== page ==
No, really, it is:
Harvesting electricity from the air
Dr Yao said: “What we realised after making the Geobacter discovery is the ability to generate electricity from the air – what we then called the ‘Air-gen effect’ – turns out to be generic.
“Literally any kind of material can harvest electricity from air – as long as it has a certain property.
“It just needs to have holes smaller than 100 nm (nanometers) – or less than a thousandth of the width of a human hair.”
This is because of a parameter known as the “mean free path” – the distance a single molecule of water travels in air before it bumps into another.
The researchers found they could design an electricity harvester based around this number made from a thin layer of material filled with nanopores smaller than 100nm.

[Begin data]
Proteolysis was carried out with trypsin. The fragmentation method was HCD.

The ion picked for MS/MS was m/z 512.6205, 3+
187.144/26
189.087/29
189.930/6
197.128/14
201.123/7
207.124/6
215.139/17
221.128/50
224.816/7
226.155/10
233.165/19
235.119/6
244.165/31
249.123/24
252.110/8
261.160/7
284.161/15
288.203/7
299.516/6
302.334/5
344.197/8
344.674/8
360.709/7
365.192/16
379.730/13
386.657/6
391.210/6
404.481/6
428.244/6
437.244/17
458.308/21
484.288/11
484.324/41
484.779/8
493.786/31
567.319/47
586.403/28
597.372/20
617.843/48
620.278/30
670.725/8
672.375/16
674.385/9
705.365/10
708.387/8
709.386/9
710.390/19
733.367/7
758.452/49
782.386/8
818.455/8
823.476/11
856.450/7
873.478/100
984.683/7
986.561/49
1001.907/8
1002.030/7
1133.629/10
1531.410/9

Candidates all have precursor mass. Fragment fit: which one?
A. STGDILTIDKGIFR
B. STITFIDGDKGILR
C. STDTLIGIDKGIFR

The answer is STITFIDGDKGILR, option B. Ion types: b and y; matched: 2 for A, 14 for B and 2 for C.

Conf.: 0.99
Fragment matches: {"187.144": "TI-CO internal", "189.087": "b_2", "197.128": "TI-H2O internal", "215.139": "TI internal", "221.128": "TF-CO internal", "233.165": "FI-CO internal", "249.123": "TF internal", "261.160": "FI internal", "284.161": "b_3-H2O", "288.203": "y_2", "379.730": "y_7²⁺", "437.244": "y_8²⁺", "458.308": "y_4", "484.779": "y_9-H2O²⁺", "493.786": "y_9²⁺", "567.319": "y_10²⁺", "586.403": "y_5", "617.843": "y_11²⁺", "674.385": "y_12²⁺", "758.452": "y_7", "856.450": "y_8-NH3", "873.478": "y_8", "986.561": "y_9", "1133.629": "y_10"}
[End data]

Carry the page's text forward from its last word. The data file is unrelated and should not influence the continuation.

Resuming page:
They would let water molecules pass from the upper to the lower part of the material.
Each pore is so small they would easily bump into the edge as they pass through – meaning the upper part would be bombarded with many more charge-carrying water molecules than the lower.
It creates a charge imbalance, like those found in a cloud, as the upper part increased its charge relative to the lower part, creating a battery.
And now the question not answered here. How much? Sure, a cloud can produce lightning and that’s a lot. But clouds are also pretty big. So, how much usable power can we get here? Inswhatever it is we use to measure power, watts, amps, grannies or stones?